No Time to Die: The End of a James Bond Era

Postponed three times and with an unexpected subject to connect with the current reality, No Time to Die is definitely the end of an era in the famous franchise, the following films having all the chances to be very different from the 25 released so far. Cinemagia saw the blockbuster simultaneously with its world premiere in London, and now it can tell you what to expect.

If for a long time James Bond films were independent stories, with only a few recurring elements, Casino Royale (2006, and in our opinion the best film of the Daniel Craig era) proposed a subject with multiple ramifications explored in the sequels released in recent years, and No Time to Die effectively closes these ramifications.

It all starts five years after James Bond’s last mission, now retired. It’s just that an attack on a secret laboratory leads to the theft of a particularly destructive weapon, a weapon that MI6 and M (Ralph Fiennes) definitely do not want to fall into the wrong hands, therefore both British and CIA agents led by an acquaintance. Bond’s eldest son, Felix Leiter (Jeffrey Wright), is ready for anything to track him down. Reactivated by this global danger, Bond will soon realize that he has to face a much more formidable enemy than expected and that he has more to lose than usual in the confrontation.

No Time to Die comes with a departure from the spirit of the franchise and it is not at all difficult for us to decide if this is a plus or a minus of the film (it is a plus). What is certain is that the James Bond movies, as we knew them in the past, will change substantially, and Friday’s premiere could be a farewell to not only Daniel Craig, but also to a certain Bond spirit increasingly outgrown in the current context. It’s only been 15 years since the launch of Casino Royale, but a review of the film in 2021 only surprises with the explicit misogyny of the character and the odes sung to British imperialism (bundled with an overt disregard for subjugated cultures), two difficult elements. currently accepted.

No Time to Die may use the familiar elements of the franchise, from physical confrontations to spectacular car chases and the famous gadgets thrown on the table by Q (Ben Whishaw), but his hero is much more mature than the one in Casino Royale. We could say that Bond suffered, as a result of his increasingly personal adventures – from feelings for Vesper Lynd (Eva Green) to his reunion with Blofeld (Christoph Waltz) – enough to become wise.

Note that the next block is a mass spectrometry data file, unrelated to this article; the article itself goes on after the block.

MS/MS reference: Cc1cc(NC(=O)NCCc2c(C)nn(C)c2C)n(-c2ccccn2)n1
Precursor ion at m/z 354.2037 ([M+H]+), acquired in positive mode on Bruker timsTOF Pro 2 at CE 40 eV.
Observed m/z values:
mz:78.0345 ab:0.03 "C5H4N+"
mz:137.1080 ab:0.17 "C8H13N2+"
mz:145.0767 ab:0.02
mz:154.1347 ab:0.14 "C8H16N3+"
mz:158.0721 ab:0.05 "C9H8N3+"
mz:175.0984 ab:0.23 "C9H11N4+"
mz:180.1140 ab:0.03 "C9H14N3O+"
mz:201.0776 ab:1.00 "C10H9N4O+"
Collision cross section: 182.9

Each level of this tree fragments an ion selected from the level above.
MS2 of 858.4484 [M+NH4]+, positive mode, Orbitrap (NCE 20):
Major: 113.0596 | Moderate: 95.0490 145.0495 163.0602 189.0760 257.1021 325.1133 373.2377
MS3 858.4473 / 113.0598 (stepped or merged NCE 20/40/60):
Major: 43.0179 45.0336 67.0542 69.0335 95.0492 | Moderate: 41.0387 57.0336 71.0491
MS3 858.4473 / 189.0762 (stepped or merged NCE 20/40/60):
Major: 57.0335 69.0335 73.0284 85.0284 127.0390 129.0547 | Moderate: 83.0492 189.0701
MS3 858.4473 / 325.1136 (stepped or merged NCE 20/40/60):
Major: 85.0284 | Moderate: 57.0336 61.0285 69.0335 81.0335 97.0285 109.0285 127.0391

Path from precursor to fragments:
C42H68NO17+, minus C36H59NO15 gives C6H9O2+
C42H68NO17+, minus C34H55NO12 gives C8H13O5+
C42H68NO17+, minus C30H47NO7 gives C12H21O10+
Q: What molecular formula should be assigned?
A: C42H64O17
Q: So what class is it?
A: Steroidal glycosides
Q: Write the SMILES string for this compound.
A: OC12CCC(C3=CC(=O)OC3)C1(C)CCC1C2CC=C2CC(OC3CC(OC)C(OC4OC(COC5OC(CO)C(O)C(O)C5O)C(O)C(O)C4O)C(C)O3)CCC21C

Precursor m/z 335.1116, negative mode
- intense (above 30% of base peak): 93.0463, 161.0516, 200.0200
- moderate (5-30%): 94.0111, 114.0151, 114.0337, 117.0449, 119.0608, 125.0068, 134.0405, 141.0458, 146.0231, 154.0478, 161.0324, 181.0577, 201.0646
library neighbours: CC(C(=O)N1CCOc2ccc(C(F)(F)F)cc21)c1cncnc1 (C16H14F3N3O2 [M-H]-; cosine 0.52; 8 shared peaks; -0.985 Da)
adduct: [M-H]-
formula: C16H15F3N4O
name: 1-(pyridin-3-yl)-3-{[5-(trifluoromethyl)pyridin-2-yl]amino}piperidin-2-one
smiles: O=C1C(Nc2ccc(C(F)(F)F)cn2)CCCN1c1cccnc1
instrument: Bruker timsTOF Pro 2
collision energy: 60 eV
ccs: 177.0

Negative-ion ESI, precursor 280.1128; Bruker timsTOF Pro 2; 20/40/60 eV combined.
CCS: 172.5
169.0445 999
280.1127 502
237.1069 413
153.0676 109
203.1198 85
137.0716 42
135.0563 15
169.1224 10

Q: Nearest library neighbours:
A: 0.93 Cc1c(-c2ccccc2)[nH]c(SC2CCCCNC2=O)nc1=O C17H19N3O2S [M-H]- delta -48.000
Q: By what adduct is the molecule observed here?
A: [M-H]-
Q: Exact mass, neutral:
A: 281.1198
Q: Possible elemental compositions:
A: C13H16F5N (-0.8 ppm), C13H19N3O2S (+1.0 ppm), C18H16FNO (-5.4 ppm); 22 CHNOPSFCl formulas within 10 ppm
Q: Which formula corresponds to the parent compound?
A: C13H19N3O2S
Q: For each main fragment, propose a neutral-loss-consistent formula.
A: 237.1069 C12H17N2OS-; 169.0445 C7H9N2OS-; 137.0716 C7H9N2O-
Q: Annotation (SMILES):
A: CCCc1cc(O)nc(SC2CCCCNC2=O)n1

The Bond girls from No Time to Die also benefit from an inspired upgrade: they are no longer just as pleasing accessories as in the past (the best example would be the character of Denise Richards from The World Is Not Enough, an expert in nuclear physics with outfit more suitable for a strip club), but partners in all their power. And we only have good things to say about Lashana Lynch, co-opted as the MI6 agent who becomes 007 after Bond’s retirement and could become the protagonist of the next films.

No Time to Die has some annoying flaws (for example the forgettable villain, although played very well by Rami Malek) and, although it pays very well for the mission of taking your eyes off for more than two and a half hours with the succession Its spectacular frames is nothing more than another big budget blockbuster. But if it’s hard for you to remember what Bond was doing in the movies of the last decade, chances are you remember what he was doing in it.

It would be good to hurry to see the movie in the cinema, it is not known how long they will remain open.


Helen Hernandez is our best writer. Helen writes about social news and celebrity gossip. She loves watching movies since childhood. Email: Helen@oicanadian.com Phone : +1 281-333-2229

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